I'm confused -- what is a Button Quail?

Discussion in 'Quail' started by Denninmi, Jun 9, 2010.

  1. Denninmi

    Denninmi Songster

    Jul 26, 2009
    So, the birds that everyone is keeping as pets -- are they the TRUE button quail, family Turnicidae, genus Turnix (I don't think so)?

    Or, are they Asian Blue Quail, family Phasianidae, Coturnix chinensis aka King Quail or Chinese Blue Breasted Quail (I think this is what they really are)?

    Just a little confused on this one -- no one ever seems to give any scientific names when discussing them, just calls them button quail.
  2. jenjscott

    jenjscott Mosquito Beach Poultry

    May 24, 2008
    Southeast Arkansas
    the pets are the chinese quail.
  3. warmfuzzyfeeling

    warmfuzzyfeeling In the Brooder

    May 24, 2010
    We are just getting in to Button Quail and so I've been doing a lot of research on the internet. I've found that there is a lot of conflicting information on "button quail" and I'm still sorting it out myself.

    Here are a couple of quotations with links which might be of use:
    There are actually several different species of birds sharing the name "Button Quail", and they are all not necessarily related. The Button you will see pictured on my pages is commonly referred to as the "Chinese Painted Quail", and is a member of the order Galliformes, family phasianidae. The other birds that we call "buttonquails" are of the order Gruiformes, family turnicidae. These "buttonquails" are not commonly kept in aviculture, are quite difficult to breed, and in fact, there are only a couple of them in captivity in the U.S. at this time!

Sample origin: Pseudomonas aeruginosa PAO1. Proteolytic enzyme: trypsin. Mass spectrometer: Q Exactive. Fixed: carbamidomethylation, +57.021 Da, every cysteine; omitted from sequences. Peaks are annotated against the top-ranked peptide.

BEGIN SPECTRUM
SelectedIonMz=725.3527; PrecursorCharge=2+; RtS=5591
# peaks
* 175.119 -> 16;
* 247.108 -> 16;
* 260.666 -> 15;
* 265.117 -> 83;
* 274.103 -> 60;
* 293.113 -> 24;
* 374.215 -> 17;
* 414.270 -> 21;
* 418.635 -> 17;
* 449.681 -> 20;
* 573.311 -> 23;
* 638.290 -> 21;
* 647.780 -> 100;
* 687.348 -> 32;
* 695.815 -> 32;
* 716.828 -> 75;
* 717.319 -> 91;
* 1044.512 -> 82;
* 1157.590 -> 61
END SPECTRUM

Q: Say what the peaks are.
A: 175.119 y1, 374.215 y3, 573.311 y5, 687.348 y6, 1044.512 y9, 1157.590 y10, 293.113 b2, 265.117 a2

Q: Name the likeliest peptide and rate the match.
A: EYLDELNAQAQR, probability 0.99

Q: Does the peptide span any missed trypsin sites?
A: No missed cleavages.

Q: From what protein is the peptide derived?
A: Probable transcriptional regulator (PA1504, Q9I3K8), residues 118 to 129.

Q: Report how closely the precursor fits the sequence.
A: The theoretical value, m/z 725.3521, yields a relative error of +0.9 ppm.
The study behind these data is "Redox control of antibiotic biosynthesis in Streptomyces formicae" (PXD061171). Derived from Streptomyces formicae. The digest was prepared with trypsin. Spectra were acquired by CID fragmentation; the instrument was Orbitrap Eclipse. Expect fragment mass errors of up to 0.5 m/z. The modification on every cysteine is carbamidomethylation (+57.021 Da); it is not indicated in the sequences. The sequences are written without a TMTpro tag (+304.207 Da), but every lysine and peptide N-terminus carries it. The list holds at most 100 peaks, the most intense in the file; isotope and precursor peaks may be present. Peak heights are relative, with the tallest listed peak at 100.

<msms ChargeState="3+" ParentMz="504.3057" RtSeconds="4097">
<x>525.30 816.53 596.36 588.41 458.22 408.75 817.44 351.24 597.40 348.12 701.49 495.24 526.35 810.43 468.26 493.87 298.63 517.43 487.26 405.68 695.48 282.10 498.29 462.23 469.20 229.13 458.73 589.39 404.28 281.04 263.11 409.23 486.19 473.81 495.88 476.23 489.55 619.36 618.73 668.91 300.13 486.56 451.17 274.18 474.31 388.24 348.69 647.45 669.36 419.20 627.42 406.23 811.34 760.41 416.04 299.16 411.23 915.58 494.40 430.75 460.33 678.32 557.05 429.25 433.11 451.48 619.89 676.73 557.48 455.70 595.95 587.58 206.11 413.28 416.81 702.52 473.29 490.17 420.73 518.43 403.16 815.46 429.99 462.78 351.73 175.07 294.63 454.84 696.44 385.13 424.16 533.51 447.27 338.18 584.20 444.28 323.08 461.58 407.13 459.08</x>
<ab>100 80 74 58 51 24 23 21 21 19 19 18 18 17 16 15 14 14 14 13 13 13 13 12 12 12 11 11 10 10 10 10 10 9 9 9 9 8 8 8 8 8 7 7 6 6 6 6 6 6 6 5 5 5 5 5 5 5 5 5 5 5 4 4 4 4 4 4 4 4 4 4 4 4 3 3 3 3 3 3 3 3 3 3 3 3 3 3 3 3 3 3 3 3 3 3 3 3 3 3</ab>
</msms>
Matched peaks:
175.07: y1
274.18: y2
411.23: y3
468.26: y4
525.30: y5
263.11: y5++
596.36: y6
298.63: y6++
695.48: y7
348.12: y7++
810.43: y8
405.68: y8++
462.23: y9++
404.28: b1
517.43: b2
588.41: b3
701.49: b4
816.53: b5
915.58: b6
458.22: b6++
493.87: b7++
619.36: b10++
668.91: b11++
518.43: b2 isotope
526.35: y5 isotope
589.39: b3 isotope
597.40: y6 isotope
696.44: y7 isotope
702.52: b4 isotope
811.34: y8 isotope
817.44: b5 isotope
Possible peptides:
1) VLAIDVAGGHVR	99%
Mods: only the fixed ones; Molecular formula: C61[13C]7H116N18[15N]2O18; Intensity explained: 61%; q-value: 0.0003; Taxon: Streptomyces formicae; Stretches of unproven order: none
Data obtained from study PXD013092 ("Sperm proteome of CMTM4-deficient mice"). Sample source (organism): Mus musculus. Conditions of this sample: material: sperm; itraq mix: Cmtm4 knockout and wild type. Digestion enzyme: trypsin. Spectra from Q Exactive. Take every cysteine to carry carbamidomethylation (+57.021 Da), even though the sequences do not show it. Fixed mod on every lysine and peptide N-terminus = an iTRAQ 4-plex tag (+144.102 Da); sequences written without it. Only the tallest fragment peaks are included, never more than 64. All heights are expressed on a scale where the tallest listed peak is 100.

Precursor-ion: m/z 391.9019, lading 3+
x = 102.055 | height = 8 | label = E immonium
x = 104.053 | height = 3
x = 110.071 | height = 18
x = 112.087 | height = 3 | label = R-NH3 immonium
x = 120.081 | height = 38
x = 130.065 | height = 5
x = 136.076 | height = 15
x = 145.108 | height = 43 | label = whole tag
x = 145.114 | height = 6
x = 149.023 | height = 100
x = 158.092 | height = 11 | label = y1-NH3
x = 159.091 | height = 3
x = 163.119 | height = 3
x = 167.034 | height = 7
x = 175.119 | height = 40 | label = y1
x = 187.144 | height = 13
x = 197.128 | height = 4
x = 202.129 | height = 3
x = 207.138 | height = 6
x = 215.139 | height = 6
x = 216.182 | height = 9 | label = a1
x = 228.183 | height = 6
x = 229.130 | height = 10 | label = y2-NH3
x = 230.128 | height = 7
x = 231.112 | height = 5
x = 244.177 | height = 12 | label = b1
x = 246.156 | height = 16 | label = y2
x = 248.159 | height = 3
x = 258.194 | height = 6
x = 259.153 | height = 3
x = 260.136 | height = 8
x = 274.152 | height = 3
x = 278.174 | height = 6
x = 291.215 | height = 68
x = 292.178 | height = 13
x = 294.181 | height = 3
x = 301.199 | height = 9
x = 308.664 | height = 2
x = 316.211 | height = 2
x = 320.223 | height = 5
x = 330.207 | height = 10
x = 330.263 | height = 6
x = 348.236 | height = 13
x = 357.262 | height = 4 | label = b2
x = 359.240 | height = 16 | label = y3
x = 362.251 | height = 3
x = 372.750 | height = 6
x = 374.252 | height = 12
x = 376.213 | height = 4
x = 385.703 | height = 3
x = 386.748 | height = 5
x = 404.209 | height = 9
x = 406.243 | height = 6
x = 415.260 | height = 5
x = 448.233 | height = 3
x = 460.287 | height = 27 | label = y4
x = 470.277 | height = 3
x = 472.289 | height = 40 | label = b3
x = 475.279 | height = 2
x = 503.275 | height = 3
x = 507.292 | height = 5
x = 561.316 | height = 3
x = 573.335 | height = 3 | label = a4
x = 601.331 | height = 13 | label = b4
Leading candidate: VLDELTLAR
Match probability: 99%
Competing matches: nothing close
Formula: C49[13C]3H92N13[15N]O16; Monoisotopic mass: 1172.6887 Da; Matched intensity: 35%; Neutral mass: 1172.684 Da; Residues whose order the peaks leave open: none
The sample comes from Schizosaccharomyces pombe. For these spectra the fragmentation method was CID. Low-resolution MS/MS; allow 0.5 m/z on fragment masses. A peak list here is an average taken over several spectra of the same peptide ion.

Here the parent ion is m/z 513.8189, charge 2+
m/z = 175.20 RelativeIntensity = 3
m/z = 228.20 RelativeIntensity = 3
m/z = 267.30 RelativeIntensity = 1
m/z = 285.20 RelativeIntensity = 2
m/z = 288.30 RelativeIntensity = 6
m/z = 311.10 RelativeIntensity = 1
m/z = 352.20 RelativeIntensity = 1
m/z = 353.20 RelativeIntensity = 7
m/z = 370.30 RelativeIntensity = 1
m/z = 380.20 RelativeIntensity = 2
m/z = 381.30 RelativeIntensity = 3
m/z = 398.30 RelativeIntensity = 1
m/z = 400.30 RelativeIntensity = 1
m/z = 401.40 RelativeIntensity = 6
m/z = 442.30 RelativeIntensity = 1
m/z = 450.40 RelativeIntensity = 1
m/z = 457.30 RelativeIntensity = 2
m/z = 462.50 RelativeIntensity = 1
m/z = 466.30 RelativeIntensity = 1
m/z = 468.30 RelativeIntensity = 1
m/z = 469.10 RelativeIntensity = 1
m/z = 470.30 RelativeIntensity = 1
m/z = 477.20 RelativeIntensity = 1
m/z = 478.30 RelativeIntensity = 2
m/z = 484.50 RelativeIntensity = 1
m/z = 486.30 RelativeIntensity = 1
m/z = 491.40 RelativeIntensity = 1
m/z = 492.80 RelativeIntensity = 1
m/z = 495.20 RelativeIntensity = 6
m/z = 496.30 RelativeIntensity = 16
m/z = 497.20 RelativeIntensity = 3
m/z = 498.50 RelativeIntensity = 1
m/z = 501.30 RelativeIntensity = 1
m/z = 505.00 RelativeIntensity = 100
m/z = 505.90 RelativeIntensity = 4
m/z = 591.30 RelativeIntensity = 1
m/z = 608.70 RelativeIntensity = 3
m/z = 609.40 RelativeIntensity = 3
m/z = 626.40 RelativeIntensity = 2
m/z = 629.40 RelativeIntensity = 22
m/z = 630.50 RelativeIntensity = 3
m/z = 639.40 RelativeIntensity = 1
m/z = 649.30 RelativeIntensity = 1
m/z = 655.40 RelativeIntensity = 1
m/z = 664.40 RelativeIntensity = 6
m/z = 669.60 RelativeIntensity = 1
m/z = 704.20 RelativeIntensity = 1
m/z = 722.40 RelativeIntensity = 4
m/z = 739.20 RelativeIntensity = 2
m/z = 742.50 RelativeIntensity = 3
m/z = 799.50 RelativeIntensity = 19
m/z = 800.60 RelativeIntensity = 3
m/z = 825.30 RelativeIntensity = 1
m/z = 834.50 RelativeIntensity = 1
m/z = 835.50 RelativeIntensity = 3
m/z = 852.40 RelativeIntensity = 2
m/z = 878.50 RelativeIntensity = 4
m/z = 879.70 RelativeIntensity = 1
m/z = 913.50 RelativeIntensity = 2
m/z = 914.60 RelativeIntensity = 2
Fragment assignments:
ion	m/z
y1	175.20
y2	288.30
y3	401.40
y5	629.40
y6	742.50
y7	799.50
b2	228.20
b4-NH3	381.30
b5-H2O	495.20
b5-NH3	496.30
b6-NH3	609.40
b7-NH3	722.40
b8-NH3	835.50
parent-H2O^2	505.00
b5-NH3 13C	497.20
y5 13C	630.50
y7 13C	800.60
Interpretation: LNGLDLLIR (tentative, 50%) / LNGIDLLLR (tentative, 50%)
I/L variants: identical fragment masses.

The Button Quail -- Excalfactoria chinensis, is a delightful little bird commonly known as button quail or Chinese Painted Quail.


    But the best information I've found so far is here:
    I have kept and bred Button Quail for 32 continuous years. Like to many of the birds I keep, they occupy a special place in my collection and I would never be without them. Button Quail are the most charming little game birds, and well suited to almost any bird collection. I can vividly remember seeing my very first one, and marveling at how small and colorful it was. That first vision has never changed and I still look at all of the many color varieties that I keep now an marvel at each one. Every single button quail mutation avaliable in the US, has come from our aviaries first, THAT IS FACT, NOT FICTION. I personally imported all of the newer colors (very single one) and introduced them to US breeders beginning back in 1987. I have also written and published my own book entitled The Care, Breeding and Genetics of The Button Quail. It covers every aspect of how I have kept, bred and raised these little quail during the past 2 decades. The following paragraphs are an excerpt from the book. For the entire story, buy the Book!! [email protected]


    I hope this helps rather than further confusing the matter. [​IMG]
  4. Denninmi

    Denninmi Songster

    Jul 26, 2009
    Thank you. Confirms what I thought and helps a lot to clarify things.
  5. shelleyd2008

    shelleyd2008 the bird is the word

    Sep 14, 2008
    Adair Co., KY
    I know of only a few people in the states that have 'true' button quail, the ones we talk about on here are the chinese painted or blue breasted quail, coturnix chinensis [​IMG]
    Last edited: Jun 10, 2010
  6. thatchickenlady

    thatchickenlady Chirping

    Nov 15, 2009
    New York
    Whatever scientific or other name you want to attach to button quail, one thing's for sure, they are a joy to own!
    Last edited: Jun 12, 2010
  7. Denninmi

    Denninmi Songster

    Jul 26, 2009
    Quote:Oh, I'm glad to hear that you feel that way -- I just ordered 25 eggs off of ebay from the man that runs the zebrafinch.com website.

    I hatched 5 ducks and 6 turkeys already this spring, and I bought 6 isa brown pullet chicks (so I knew they would all be hens). Birds are addictive, I guess. My "flock" will be rather large by the time I'm done with all of these, since I already have 3 hens and 4 ducks.

BackYard Chickens is proudly sponsored by: